As the lights dim on the Lincoln Center’s Magnolia Stage, four people remain lit. They are musicians and activists prompted by two questions. “What do you feel is the role of music in sustaining and reimagining cultural identity and traditions? And why is that important for you on a personal level?”
Mehdi Nassouli of Morocco, tells the story of gnawa music and its role as a form of therapy. A fellow from Taiwan says music encompasses his cultural heritage, conveying the teachings of past generations and the beauty of aboriginal Taiwanese culture. Rayhan Sudrajat, an ethnomusicologist from Indonesia, uses music as a way to connect some dots between the 17,508 populated islands that make up the country. It’s a diverse grouping of answers and people. But for OneBeat, that’s the point. The Brooklyn-based nonprofit seeks to employ original and global music as a potent new form of cultural diplomacy.
After they answer the question, they perform. The first performance is comprised of Sudrajat and Cary Morin playing a song combining blues guitar and sitar. And after they’re done, a sold-out room of around 200 people greets them with raucous applause.
As they leave the stage, they’re laughing and hugging each other. In fact, every performance ends with a hug. By this point, the OneBeat fellows have known each other since traveling through Oregon, Idaho, Wyoming, and Colorado. And if the smiles and hugging doesn’t make it obvious that they’re close, the music does. Not only do they play well together, they create together. Throughout the evening, we heard stories and accounts of activism (and music’s role within), but we also hear that “this song was just made in 24 hours.” Or, “This is a song they’ve been working on for the last couple weeks or so.”
Due to the nature of OneBeat’s fellows, those 24 hours – or a week – results in unique blends of music between the Crow Tribe and Indonesia; Kyrgyzstan and Colorado; Jordan and Egypt; and more. By the time the presentation finishes, I’ve enjoyed music uniting musical styles and instruments I’ve never had the chance to hear played in person. All of the OneBeat fellows are extremely talented individuals who come from all over the globe. They are musicians who have traveled internationally, and work to preserve culture and fight social injustices. Listening to their collaborative music gives an interesting peek into cultures and lives far away.
At the beginning of the evening, the Music District host summarized the organization’s mission. OneBeat endeavors to be the nexus of a new way of thinking about how music can help us collectively build healthy communities, prosperous societies, and a more peaceful world. This leads to a belief that original music can be a vehicle for crossing cultural and political divides. Each year, OneBeat selects 25 fellows to perform on a short tour to help them with that mission.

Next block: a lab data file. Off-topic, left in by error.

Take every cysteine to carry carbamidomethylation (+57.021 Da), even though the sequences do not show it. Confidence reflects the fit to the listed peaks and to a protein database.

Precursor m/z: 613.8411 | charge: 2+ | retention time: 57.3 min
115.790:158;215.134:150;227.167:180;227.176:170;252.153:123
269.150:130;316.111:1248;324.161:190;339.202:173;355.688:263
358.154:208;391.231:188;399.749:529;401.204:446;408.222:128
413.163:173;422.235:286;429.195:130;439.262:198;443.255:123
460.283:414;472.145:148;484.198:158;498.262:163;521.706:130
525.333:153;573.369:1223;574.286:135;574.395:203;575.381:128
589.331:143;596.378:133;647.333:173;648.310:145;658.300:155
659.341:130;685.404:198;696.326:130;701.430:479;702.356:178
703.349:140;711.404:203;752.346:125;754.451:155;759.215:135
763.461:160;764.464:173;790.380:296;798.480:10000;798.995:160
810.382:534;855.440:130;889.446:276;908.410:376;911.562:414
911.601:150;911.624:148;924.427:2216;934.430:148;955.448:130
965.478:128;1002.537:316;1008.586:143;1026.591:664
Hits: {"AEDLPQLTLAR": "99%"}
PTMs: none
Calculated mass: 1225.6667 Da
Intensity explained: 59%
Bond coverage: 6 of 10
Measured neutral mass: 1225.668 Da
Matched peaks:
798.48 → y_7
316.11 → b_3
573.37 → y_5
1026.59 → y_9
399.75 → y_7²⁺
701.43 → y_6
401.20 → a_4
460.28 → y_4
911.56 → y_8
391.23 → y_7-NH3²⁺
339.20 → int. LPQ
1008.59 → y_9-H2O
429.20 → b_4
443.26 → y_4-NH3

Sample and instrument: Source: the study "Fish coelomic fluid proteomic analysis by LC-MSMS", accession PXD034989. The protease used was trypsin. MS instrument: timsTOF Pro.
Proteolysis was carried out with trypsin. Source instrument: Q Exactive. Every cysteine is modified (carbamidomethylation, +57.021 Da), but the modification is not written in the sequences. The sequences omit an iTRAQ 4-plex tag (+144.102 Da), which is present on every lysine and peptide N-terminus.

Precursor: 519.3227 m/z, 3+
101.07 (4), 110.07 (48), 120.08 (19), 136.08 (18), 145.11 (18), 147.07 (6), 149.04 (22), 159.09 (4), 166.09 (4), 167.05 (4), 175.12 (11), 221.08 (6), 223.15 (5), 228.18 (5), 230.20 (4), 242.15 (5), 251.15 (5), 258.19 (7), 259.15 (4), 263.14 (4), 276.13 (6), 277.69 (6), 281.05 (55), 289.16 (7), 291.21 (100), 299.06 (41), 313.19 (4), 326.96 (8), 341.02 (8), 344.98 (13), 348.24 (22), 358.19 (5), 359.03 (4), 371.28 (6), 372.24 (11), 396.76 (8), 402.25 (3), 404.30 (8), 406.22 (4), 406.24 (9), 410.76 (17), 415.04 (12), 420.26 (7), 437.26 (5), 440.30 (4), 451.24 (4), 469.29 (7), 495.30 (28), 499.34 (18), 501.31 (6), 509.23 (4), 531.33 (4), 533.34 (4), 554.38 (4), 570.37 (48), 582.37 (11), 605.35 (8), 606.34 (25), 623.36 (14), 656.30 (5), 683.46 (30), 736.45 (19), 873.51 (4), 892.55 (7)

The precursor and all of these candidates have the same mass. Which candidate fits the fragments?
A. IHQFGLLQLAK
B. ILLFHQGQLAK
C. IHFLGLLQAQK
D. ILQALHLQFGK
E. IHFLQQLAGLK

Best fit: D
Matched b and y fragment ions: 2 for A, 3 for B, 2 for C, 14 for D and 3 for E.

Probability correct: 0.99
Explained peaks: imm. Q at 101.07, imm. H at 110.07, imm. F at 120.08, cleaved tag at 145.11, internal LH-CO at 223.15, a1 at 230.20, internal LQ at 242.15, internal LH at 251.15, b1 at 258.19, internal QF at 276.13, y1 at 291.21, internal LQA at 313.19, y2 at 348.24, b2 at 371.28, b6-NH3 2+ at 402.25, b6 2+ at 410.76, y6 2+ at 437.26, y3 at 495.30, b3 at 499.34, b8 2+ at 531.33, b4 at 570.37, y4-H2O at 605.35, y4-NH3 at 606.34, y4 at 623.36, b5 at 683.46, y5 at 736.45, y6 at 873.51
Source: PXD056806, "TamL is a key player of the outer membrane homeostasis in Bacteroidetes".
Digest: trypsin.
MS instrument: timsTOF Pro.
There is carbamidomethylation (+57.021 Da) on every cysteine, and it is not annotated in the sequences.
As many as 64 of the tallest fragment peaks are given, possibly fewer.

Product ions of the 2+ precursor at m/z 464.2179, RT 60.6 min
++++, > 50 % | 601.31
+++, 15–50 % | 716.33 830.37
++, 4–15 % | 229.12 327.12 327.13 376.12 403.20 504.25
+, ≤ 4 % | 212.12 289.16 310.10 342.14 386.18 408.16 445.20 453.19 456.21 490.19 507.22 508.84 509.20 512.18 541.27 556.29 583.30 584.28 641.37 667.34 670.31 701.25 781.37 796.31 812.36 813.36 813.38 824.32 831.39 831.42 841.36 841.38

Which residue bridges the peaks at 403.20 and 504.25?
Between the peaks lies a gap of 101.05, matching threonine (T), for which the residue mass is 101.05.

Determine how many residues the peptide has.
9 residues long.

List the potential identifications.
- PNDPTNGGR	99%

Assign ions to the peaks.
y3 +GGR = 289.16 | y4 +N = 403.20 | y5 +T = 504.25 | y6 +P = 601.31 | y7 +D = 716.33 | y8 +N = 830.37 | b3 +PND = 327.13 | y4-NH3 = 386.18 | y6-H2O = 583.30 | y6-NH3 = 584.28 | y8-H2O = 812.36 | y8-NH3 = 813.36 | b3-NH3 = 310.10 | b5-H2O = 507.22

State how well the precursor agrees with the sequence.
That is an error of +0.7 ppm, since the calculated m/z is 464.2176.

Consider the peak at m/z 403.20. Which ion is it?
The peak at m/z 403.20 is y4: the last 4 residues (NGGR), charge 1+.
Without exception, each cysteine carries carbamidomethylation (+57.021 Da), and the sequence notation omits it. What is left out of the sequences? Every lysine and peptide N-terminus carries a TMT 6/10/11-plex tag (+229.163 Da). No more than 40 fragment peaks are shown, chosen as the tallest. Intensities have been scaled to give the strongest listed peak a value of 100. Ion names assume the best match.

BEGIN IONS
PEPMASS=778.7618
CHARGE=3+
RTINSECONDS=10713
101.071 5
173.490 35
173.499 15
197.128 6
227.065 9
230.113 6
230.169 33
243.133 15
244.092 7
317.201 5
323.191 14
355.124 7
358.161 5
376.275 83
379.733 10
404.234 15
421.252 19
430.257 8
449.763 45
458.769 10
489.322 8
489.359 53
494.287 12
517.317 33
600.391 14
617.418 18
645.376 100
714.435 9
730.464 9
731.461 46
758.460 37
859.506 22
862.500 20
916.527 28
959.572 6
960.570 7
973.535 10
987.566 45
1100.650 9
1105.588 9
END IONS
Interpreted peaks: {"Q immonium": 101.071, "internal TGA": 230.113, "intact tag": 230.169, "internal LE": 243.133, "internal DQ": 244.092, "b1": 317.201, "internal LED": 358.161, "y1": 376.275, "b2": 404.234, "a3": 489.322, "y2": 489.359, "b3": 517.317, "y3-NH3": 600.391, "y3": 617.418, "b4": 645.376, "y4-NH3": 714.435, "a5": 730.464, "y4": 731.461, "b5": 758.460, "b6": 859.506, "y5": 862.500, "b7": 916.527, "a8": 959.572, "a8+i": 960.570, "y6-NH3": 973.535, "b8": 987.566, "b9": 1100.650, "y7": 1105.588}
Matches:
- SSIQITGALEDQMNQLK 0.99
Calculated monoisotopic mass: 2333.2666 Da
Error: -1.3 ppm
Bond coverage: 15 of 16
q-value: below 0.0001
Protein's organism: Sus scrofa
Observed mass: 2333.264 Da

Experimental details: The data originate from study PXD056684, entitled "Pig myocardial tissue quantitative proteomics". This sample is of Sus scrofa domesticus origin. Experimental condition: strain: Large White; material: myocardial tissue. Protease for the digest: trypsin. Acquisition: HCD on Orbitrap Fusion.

And with as much sentiment as that carries, I’m pleased to actually believe that OneBeat is acting on it. During their residency, the fellows have travelled through the western United States teaching workshops, but also meeting with minds involved in activism and social movements. Towards the end of the night, one fellow jokingly adds that she told her mom that this month has been equivalent to knowledge gained by her master’s degree.
As the fellows ended their four-week residency in Fort Collins, the musicians brought their knowledge and musical expertise to a plethora of events around town. The group put on a variety of workshops and rare opportunities that occur when talented musicians are given trust and the artistic freedom to work on things they truly care about.
With help from the Music District, the University Center of the Arts, Colorado State University, and 13 other sponsors, OneBeat engaged people on a community-wide scope. Those interested in film were treated to Godfrey Reggio’s Koyaanisqatsi with a completely new live score composed by the 2017 class. Hip hop enthusiasts, book worms, aspiring songwriters, music appreciators, and more were able to draw upon the knowledge and life experiences of 25 artists from 18 countries with radically different backgrounds.
Next year’s fellows will not be the same people, but the OneBeat mission will remain the same: striving to bring people together under the umbrella of music, empathy, and the once-in-a-lifetime conversation that happens when good musicians, activists, and audiences get together.